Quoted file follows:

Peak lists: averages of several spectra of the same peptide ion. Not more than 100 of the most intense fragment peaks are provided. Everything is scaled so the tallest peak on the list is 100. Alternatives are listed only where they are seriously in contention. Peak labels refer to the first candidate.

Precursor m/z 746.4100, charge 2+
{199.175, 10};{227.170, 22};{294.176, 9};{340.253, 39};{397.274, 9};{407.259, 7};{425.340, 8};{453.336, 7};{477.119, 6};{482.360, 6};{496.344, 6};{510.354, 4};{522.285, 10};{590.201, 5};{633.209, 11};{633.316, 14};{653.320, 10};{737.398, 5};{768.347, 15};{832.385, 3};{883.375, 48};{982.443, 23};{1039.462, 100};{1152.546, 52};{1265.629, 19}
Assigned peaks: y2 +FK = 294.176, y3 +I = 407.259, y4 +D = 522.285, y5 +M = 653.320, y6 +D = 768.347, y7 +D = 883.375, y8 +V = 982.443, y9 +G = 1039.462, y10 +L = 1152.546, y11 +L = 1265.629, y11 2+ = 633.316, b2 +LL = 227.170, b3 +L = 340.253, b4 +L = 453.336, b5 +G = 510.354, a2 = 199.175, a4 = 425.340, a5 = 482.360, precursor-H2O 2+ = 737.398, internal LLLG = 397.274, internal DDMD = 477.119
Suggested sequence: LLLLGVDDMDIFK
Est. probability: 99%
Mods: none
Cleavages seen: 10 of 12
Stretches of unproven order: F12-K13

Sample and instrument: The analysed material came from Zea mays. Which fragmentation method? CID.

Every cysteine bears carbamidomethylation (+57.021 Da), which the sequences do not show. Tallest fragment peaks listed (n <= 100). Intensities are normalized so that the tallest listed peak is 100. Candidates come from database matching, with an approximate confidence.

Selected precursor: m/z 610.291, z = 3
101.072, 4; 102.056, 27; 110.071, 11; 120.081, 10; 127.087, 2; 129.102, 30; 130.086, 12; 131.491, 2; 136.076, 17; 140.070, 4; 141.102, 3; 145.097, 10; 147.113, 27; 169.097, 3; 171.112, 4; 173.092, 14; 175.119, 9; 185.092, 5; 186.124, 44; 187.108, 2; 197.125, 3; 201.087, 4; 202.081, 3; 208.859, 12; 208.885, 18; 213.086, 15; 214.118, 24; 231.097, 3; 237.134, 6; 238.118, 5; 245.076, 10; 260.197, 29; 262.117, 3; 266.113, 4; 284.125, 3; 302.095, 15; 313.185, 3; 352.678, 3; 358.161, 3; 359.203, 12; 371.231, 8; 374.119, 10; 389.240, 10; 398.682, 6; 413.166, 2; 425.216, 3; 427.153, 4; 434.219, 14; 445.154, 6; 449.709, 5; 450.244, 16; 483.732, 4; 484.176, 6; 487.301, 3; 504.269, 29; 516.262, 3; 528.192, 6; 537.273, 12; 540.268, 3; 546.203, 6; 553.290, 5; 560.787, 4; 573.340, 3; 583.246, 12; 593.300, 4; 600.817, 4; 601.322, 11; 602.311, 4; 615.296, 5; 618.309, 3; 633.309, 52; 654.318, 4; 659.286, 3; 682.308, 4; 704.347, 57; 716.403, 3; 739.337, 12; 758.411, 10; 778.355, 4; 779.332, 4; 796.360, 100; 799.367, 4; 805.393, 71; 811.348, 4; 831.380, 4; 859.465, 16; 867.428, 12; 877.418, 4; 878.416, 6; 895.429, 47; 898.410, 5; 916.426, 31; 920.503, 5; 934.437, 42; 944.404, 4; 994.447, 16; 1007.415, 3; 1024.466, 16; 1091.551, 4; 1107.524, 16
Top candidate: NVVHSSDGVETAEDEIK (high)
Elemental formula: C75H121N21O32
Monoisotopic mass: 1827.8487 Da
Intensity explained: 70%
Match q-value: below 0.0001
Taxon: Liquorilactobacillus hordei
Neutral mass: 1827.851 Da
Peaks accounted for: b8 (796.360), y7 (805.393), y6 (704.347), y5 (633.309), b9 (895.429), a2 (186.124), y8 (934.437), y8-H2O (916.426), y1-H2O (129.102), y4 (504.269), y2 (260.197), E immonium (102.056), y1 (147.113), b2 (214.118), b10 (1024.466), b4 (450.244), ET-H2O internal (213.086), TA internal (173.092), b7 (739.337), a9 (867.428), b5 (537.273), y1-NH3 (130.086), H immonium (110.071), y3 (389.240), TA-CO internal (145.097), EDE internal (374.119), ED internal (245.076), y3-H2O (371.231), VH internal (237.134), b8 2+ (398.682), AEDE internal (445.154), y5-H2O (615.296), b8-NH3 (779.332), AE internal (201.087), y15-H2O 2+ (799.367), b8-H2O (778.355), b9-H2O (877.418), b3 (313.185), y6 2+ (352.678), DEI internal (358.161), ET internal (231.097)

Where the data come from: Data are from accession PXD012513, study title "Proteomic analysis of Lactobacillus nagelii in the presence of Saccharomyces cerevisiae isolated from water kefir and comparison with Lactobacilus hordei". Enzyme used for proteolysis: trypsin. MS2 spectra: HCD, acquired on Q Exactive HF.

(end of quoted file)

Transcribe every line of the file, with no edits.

Peak lists: averages of several spectra of the same peptide ion. Not more than 100 of the most intense fragment peaks are provided. Everything is scaled so the tallest peak on the list is 100. Alternatives are listed only where they are seriously in contention. Peak labels refer to the first candidate.

Precursor m/z 746.4100, charge 2+
{199.175, 10};{227.170, 22};{294.176, 9};{340.253, 39};{397.274, 9};{407.259, 7};{425.340, 8};{453.336, 7};{477.119, 6};{482.360, 6};{496.344, 6};{510.354, 4};{522.285, 10};{590.201, 5};{633.209, 11};{633.316, 14};{653.320, 10};{737.398, 5};{768.347, 15};{832.385, 3};{883.375, 48};{982.443, 23};{1039.462, 100};{1152.546, 52};{1265.629, 19}
Assigned peaks: y2 +FK = 294.176, y3 +I = 407.259, y4 +D = 522.285, y5 +M = 653.320, y6 +D = 768.347, y7 +D = 883.375, y8 +V = 982.443, y9 +G = 1039.462, y10 +L = 1152.546, y11 +L = 1265.629, y11 2+ = 633.316, b2 +LL = 227.170, b3 +L = 340.253, b4 +L = 453.336, b5 +G = 510.354, a2 = 199.175, a4 = 425.340, a5 = 482.360, precursor-H2O 2+ = 737.398, internal LLLG = 397.274, internal DDMD = 477.119
Suggested sequence: LLLLGVDDMDIFK
Est. probability: 99%
Mods: none
Cleavages seen: 10 of 12
Stretches of unproven order: F12-K13

Sample and instrument: The analysed material came from Zea mays. Which fragmentation method? CID.

Every cysteine bears carbamidomethylation (+57.021 Da), which the sequences do not show. Tallest fragment peaks listed (n <= 100). Intensities are normalized so that the tallest listed peak is 100. Candidates come from database matching, with an approximate confidence.

Selected precursor: m/z 610.291, z = 3
101.072, 4; 102.056, 27; 110.071, 11; 120.081, 10; 127.087, 2; 129.102, 30; 130.086, 12; 131.491, 2; 136.076, 17; 140.070, 4; 141.102, 3; 145.097, 10; 147.113, 27; 169.097, 3; 171.112, 4; 173.092, 14; 175.119, 9; 185.092, 5; 186.124, 44; 187.108, 2; 197.125, 3; 201.087, 4; 202.081, 3; 208.859, 12; 208.885, 18; 213.086, 15; 214.118, 24; 231.097, 3; 237.134, 6; 238.118, 5; 245.076, 10; 260.197, 29; 262.117, 3; 266.113, 4; 284.125, 3; 302.095, 15; 313.185, 3; 352.678, 3; 358.161, 3; 359.203, 12; 371.231, 8; 374.119, 10; 389.240, 10; 398.682, 6; 413.166, 2; 425.216, 3; 427.153, 4; 434.219, 14; 445.154, 6; 449.709, 5; 450.244, 16; 483.732, 4; 484.176, 6; 487.301, 3; 504.269, 29; 516.262, 3; 528.192, 6; 537.273, 12; 540.268, 3; 546.203, 6; 553.290, 5; 560.787, 4; 573.340, 3; 583.246, 12; 593.300, 4; 600.817, 4; 601.322, 11; 602.311, 4; 615.296, 5; 618.309, 3; 633.309, 52; 654.318, 4; 659.286, 3; 682.308, 4; 704.347, 57; 716.403, 3; 739.337, 12; 758.411, 10; 778.355, 4; 779.332, 4; 796.360, 100; 799.367, 4; 805.393, 71; 811.348, 4; 831.380, 4; 859.465, 16; 867.428, 12; 877.418, 4; 878.416, 6; 895.429, 47; 898.410, 5; 916.426, 31; 920.503, 5; 934.437, 42; 944.404, 4; 994.447, 16; 1007.415, 3; 1024.466, 16; 1091.551, 4; 1107.524, 16
Top candidate: NVVHSSDGVETAEDEIK (high)
Elemental formula: C75H121N21O32
Monoisotopic mass: 1827.8487 Da
Intensity explained: 70%
Match q-value: below 0.0001
Taxon: Liquorilactobacillus hordei
Neutral mass: 1827.851 Da
Peaks accounted for: b8 (796.360), y7 (805.393), y6 (704.347), y5 (633.309), b9 (895.429), a2 (186.124), y8 (934.437), y8-H2O (916.426), y1-H2O (129.102), y4 (504.269), y2 (260.197), E immonium (102.056), y1 (147.113), b2 (214.118), b10 (1024.466), b4 (450.244), ET-H2O internal (213.086), TA internal (173.092), b7 (739.337), a9 (867.428), b5 (537.273), y1-NH3 (130.086), H immonium (110.071), y3 (389.240), TA-CO internal (145.097), EDE internal (374.119), ED internal (245.076), y3-H2O (371.231), VH internal (237.134), b8 2+ (398.682), AEDE internal (445.154), y5-H2O (615.296), b8-NH3 (779.332), AE internal (201.087), y15-H2O 2+ (799.367), b8-H2O (778.355), b9-H2O (877.418), b3 (313.185), y6 2+ (352.678), DEI internal (358.161), ET internal (231.097)

Where the data come from: Data are from accession PXD012513, study title "Proteomic analysis of Lactobacillus nagelii in the presence of Saccharomyces cerevisiae isolated from water kefir and comparison with Lactobacilus hordei". Enzyme used for proteolysis: trypsin. MS2 spectra: HCD, acquired on Q Exactive HF.